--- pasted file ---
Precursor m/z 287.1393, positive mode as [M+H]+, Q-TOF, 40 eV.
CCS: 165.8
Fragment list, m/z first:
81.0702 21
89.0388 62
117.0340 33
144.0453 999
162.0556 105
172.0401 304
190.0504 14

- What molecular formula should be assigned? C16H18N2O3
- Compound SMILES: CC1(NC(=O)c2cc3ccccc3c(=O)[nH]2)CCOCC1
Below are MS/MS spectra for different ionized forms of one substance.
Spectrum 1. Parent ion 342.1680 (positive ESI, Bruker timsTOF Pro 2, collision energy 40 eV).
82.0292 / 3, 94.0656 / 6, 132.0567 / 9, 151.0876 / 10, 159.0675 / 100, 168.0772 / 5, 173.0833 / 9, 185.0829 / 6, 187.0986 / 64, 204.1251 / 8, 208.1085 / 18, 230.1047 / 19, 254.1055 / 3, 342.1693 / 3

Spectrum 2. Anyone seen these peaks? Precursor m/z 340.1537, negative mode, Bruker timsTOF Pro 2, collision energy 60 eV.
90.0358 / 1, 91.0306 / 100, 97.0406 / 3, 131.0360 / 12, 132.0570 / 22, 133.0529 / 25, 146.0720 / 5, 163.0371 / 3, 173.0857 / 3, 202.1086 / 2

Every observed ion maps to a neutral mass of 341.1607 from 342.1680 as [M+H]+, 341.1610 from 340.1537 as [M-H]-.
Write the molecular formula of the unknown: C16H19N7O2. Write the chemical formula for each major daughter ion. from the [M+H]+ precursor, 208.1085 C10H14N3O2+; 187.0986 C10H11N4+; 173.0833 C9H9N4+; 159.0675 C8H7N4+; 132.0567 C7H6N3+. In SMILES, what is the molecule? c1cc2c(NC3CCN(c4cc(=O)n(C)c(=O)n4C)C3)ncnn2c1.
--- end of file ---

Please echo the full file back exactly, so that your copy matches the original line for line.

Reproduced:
Precursor m/z 287.1393, positive mode as [M+H]+, Q-TOF, 40 eV.
CCS: 165.8
Fragment list, m/z first:
81.0702 21
89.0388 62
117.0340 33
144.0453 999
162.0556 105
172.0401 304
190.0504 14

- What molecular formula should be assigned? C16H18N2O3
- Compound SMILES: CC1(NC(=O)c2cc3ccccc3c(=O)[nH]2)CCOCC1
Below are MS/MS spectra for different ionized forms of one substance.
Spectrum 1. Parent ion 342.1680 (positive ESI, Bruker timsTOF Pro 2, collision energy 40 eV).
82.0292 / 3, 94.0656 / 6, 132.0567 / 9, 151.0876 / 10, 159.0675 / 100, 168.0772 / 5, 173.0833 / 9, 185.0829 / 6, 187.0986 / 64, 204.1251 / 8, 208.1085 / 18, 230.1047 / 19, 254.1055 / 3, 342.1693 / 3

Spectrum 2. Anyone seen these peaks? Precursor m/z 340.1537, negative mode, Bruker timsTOF Pro 2, collision energy 60 eV.
90.0358 / 1, 91.0306 / 100, 97.0406 / 3, 131.0360 / 12, 132.0570 / 22, 133.0529 / 25, 146.0720 / 5, 163.0371 / 3, 173.0857 / 3, 202.1086 / 2

Every observed ion maps to a neutral mass of 341.1607 from 342.1680 as [M+H]+, 341.1610 from 340.1537 as [M-H]-.
Write the molecular formula of the unknown: C16H19N7O2. Write the chemical formula for each major daughter ion. from the [M+H]+ precursor, 208.1085 C10H14N3O2+; 187.0986 C10H11N4+; 173.0833 C9H9N4+; 159.0675 C8H7N4+; 132.0567 C7H6N3+. In SMILES, what is the molecule? c1cc2c(NC3CCN(c4cc(=O)n(C)c(=O)n4C)C3)ncnn2c1.